Macho Caballo Page
Las Aventuras De Macho Caballo
PART I: CHAPTER UNO
THE SPIRIT OF THE SPRING
A mockingbird called from the bushes. Ramón Caballo
Guiterrez, known to his friends as `Macho', unfolded from
his comfortable rest atop a dawn-lit boulder and hoisted the
courier pouch into place before resuming the trail. The
morning air remained chill as he swung along a lane worn
smooth by many feet, near the ravine and over the crest of
the next hill. Bracing the strap of his pouch, he leaned
down and picked up a rock to shy into the ravine. How many
rocks had he and his compadres chucked into the deep ditch?
No way to know.
But the ravine would never fill up, for the rains every
winter would wash the rocks away. Then the boys would chuck
some more. The supply was inexhaustible.
It was several miles to the village. Miles. That was one
of the words he had learned at the school, and he had
learned by pacing it off about how far it was. A yard was
so long, and a furlong was so long, and a mile was this many
furlongs. Papá had said he was too lazy or too impatient to
learn anything. Mamá had said - well, Mamá was going to be
proud of him whatever he did - Mamá had said he would be the
best student in the school.
In the distance, several rises away, he could see the
cultivated fields surrounding the village, and nearby a few
scrawny cattle foraging in the Spring grass. Mamá would
have breakfast ready, about now. Some tortillas and honey,
and eggs, if the hens were laying. She would give him an
extra helping, since he was just come home from school. And
maybe he could ask Papá why he had been called home so
Someone was on the trail ahead, coming toward him, and he
stopped to rest until they could pass. The person looked
familiar, somehow, but Ramón could not be sure.
Then the other spoke, half a hill away, "Hey, Macho! Que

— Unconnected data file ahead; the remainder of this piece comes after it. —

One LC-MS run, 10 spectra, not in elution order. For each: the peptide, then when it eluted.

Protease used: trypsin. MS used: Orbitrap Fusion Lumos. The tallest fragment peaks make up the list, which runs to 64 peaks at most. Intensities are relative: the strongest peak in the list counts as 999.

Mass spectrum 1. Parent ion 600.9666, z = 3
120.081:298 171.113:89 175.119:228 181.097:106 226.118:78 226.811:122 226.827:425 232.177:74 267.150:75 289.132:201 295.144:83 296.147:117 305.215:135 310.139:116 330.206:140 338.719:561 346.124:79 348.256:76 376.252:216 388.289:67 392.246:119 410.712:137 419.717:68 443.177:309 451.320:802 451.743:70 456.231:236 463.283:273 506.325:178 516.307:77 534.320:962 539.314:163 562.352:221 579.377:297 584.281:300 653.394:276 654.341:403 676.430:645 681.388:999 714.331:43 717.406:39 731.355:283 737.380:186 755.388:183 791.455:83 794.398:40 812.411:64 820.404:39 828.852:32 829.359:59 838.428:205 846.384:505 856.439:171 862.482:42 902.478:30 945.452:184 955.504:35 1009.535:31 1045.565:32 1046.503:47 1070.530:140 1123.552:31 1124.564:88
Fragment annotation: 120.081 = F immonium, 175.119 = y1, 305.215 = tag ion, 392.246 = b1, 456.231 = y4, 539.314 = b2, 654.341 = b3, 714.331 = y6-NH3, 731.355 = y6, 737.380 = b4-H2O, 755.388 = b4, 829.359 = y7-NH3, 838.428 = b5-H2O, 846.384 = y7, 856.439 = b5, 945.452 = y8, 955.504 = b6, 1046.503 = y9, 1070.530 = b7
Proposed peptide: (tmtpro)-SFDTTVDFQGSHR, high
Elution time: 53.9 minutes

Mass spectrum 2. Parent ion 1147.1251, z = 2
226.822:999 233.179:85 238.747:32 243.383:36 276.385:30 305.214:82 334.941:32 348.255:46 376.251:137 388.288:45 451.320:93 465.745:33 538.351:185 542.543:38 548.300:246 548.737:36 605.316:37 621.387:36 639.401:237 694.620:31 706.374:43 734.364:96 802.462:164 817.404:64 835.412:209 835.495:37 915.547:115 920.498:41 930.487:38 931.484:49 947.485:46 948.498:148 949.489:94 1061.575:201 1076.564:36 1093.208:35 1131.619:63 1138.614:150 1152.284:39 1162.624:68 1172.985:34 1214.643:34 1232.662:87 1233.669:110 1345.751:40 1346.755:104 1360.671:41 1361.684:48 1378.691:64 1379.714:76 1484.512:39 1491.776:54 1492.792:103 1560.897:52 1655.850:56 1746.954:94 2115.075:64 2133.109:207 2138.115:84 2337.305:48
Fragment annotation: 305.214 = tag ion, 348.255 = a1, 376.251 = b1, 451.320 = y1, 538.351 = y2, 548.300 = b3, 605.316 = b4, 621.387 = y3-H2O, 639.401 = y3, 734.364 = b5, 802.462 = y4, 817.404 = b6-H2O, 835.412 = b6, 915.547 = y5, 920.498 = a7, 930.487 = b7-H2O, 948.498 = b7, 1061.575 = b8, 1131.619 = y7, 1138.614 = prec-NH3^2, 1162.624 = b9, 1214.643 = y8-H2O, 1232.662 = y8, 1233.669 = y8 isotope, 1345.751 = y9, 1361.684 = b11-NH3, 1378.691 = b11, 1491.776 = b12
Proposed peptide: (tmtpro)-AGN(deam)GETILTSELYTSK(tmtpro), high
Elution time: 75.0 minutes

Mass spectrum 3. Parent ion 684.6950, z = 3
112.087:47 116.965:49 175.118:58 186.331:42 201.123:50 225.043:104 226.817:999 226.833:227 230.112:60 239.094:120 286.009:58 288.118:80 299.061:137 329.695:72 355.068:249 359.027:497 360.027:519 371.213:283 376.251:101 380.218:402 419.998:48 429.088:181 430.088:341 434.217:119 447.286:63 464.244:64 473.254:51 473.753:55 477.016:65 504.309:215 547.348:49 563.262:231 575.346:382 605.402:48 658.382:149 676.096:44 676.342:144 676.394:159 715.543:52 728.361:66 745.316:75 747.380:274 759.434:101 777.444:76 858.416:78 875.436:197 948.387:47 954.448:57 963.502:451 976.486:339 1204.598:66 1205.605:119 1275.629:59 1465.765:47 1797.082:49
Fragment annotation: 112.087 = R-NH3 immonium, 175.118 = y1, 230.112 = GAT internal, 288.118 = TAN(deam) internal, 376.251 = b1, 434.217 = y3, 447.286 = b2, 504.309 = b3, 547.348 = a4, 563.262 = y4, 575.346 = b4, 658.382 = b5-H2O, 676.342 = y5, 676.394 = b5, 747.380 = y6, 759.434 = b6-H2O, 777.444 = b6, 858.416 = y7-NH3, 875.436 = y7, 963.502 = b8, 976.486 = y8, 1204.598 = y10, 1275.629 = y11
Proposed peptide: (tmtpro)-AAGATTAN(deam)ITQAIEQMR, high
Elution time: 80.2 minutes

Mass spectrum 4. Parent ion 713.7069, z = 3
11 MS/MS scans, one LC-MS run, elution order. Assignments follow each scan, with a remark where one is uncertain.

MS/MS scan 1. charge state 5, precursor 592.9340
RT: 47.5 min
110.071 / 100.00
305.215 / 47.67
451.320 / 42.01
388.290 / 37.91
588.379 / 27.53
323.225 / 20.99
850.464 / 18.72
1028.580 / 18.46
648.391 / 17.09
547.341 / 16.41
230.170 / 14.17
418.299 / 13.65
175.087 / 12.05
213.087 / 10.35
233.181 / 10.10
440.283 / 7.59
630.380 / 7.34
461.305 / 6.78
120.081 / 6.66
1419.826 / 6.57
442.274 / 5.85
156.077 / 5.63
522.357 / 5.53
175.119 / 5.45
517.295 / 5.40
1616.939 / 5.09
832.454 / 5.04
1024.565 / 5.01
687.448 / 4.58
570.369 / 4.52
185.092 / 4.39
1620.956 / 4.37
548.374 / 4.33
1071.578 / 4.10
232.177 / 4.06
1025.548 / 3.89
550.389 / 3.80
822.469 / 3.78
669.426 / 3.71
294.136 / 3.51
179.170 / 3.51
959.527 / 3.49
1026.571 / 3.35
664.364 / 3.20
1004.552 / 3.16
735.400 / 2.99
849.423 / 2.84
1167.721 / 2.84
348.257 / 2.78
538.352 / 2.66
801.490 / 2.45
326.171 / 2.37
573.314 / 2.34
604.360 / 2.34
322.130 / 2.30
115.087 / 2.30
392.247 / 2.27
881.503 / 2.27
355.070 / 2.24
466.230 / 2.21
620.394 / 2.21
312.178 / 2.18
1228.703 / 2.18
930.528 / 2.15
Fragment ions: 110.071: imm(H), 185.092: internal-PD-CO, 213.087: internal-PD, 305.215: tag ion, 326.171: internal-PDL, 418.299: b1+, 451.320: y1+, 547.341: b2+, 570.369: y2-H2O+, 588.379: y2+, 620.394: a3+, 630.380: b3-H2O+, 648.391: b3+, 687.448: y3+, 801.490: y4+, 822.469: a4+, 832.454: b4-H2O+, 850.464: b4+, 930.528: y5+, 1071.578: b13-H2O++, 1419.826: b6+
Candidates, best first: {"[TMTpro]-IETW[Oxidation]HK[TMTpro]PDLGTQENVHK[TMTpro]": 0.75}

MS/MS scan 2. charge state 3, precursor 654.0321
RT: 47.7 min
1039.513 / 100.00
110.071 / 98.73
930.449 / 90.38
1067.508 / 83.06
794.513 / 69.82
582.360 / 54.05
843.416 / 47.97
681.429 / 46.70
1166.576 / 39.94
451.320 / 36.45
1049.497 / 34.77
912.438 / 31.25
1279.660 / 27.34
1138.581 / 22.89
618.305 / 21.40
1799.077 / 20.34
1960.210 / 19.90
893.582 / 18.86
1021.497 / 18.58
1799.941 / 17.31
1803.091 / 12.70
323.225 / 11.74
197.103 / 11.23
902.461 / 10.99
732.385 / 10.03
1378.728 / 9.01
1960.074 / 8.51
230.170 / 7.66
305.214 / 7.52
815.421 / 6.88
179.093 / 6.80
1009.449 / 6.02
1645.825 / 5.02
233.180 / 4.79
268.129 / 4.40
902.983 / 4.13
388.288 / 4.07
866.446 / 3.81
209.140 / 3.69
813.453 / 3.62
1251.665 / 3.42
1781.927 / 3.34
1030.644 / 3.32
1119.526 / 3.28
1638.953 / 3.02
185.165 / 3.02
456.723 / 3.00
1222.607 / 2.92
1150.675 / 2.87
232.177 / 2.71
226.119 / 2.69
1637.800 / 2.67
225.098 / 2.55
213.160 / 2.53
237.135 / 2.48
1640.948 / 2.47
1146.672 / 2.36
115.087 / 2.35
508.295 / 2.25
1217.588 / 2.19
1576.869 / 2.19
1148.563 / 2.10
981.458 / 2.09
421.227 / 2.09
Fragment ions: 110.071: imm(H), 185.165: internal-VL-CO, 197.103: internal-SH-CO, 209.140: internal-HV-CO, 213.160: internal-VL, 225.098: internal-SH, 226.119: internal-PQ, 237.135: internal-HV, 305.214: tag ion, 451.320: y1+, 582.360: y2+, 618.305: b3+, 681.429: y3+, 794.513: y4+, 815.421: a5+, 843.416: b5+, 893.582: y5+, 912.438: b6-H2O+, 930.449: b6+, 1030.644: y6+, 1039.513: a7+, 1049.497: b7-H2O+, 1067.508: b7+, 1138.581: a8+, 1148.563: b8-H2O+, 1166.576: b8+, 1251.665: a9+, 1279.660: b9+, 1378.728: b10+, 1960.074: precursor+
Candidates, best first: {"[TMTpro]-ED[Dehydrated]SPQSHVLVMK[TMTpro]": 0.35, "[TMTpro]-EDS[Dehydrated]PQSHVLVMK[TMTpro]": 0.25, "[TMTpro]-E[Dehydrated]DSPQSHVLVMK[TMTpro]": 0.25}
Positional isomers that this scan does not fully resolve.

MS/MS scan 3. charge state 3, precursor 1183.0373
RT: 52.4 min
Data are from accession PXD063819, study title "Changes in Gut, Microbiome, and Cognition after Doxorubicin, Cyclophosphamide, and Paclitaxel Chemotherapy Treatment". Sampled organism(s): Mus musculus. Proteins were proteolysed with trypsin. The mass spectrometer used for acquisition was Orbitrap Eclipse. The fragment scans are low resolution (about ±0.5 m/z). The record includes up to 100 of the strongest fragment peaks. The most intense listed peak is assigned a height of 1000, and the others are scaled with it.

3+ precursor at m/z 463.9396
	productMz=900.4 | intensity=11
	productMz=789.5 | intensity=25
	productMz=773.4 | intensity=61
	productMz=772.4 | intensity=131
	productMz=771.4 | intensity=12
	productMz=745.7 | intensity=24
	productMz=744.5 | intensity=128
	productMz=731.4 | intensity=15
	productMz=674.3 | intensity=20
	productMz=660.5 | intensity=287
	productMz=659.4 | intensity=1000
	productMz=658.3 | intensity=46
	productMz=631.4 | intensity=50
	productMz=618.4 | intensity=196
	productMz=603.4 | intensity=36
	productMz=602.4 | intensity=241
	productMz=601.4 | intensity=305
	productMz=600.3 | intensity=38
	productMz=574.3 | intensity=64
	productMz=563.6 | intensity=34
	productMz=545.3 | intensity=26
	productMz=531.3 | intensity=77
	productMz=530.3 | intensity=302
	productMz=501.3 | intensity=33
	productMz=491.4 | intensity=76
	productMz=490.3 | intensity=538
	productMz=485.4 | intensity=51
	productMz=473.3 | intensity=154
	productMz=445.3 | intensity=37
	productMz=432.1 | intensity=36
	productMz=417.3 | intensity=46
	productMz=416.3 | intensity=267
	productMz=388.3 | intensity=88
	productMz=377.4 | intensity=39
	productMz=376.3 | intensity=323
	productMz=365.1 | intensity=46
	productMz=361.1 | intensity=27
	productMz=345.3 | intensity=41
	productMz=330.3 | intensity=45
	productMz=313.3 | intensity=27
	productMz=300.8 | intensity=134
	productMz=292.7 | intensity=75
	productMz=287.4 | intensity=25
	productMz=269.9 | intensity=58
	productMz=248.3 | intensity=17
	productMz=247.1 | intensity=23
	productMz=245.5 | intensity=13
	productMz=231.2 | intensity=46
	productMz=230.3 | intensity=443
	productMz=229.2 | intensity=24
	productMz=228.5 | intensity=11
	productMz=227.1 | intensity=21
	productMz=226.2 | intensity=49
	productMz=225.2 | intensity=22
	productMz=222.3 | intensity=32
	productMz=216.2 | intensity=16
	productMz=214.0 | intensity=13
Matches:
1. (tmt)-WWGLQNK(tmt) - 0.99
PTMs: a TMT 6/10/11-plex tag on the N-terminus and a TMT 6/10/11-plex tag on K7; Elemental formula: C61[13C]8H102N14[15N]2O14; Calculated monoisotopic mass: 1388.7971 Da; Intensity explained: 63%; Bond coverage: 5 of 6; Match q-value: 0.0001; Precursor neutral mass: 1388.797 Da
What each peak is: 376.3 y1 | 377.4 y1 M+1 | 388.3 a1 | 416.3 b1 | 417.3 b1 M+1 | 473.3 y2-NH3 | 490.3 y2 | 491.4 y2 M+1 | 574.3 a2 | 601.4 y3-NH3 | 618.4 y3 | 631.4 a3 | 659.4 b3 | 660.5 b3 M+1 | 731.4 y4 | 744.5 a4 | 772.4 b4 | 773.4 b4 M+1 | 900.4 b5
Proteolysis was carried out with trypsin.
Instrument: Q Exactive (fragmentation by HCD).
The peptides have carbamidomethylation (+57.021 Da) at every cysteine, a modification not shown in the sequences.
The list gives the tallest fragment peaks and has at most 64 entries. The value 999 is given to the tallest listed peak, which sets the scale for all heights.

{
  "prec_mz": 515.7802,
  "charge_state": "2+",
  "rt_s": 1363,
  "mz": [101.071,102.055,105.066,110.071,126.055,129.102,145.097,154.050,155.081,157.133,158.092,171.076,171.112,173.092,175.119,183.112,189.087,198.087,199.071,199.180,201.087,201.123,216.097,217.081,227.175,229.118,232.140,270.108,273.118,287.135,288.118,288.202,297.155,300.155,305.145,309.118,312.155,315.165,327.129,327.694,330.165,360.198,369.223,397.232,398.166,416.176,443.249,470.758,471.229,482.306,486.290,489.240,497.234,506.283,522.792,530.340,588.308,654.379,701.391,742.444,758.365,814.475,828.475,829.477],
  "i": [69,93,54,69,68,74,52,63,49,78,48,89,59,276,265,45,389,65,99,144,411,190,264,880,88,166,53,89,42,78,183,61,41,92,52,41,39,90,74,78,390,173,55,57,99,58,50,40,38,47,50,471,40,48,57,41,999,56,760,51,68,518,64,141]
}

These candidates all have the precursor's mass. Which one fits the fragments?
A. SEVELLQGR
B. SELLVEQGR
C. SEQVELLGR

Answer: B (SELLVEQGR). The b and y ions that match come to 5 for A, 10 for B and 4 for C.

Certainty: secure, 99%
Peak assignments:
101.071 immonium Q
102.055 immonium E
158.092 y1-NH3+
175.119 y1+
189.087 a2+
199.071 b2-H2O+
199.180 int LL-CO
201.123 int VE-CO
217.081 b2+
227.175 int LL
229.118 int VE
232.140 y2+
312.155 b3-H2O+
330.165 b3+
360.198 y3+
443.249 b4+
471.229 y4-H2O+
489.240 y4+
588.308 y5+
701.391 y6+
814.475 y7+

pasa?" His best friend Gordo still had a baby face, but he
was taller than a year before, and more slender.
"Gordito? Is it you? Hey, hombre, you ain't fat no more!"
"Naw, I grew out of it. Except around my face," he mugged
for Ramón, "How about you? You still deserve your nickname?
You still Macho?"
"More and more worthy every day," grinned 'Macho'.
"Betcha got soft in that city school!" Gordito hunched down
in a mock attack, arms spread as if to grapple. Ramón slid
off his pouch and ran at him, and they tumbled across the
"How was the big city?" Gordito quizzed him, "Were there
plenty of chicas? Did they have the bull fights? Did you
get laid?" They wrestled laughing in the dust until Gordito
cried that he had had enough. "You still got it," he
laughed as he caught his breath. They sat on a hummock by
the trail, watching the sun climb the heavens and the birds
flit amongst the scarecrow trees.
"You are lucky, hombre," sighed Gordito.
"In what way?"
"Don Pedro likes you, he thinks you are some kind of nice
person. You get to go to the big school. You get to go
away from this place."
"The city and the school was just a place. Just like this
one. And I worked hard, cleaning the buildings and tending
"Ahhh... There's more to life than a place. There's food -
I oughta know that! There's girls. There's things to see,
the stores and markets and entertainment. And there's more
fun in the city. And better food. Did I mention food? All
we have here is corn. Fried corn. Boiled corn. Baked corn
at night. Ground corn for breakfast. I get sick of corn."
"You're old enough to leave. Go to the big city, get a
A strange look came over Gordito's face, and he seemed close
to tears as he looked away from Ramón. "Not me," he said,
"I'm never leaving this country." He climbed to his feet
and reached a hand to help Ramón up.
"Might as well come on," he said, "I was sent to take you to
"But I am going home!"
"Not yet. Your Papá has something he has to talk to you
"You can't tell me what he wants?"
"No," Gordito smiled in an attempt to soften the harsh
word, but he would not meet Ramón's eyes. As he started
away, he added, "Besides, you are really gonna like your
"Guide?" But there was no answer. He hurried to get his
pouch and follow Gordito as he marched toward the hills away
from the village.
THE SPIRIT OF THE SPRING:
There was nothing outstanding about the grotto. It was just
a cave, a dimly lit widening with a hot spring bubbling out
of a basin. There was a chill breeze that played tricks
with the ear, whistling about the deposits hanging from the
ceiling and chuckling over stones in the water.
He stopped on the promontory, a stone shelf which jutted out
into the basin and hesitated. Papá said to speak his name,
loudly, and ask for guidance. His throat was dry; Ramón had
to swallow a couple of times.
"Hello?" he said.
The water gurgled and chuckled in response. The wind made a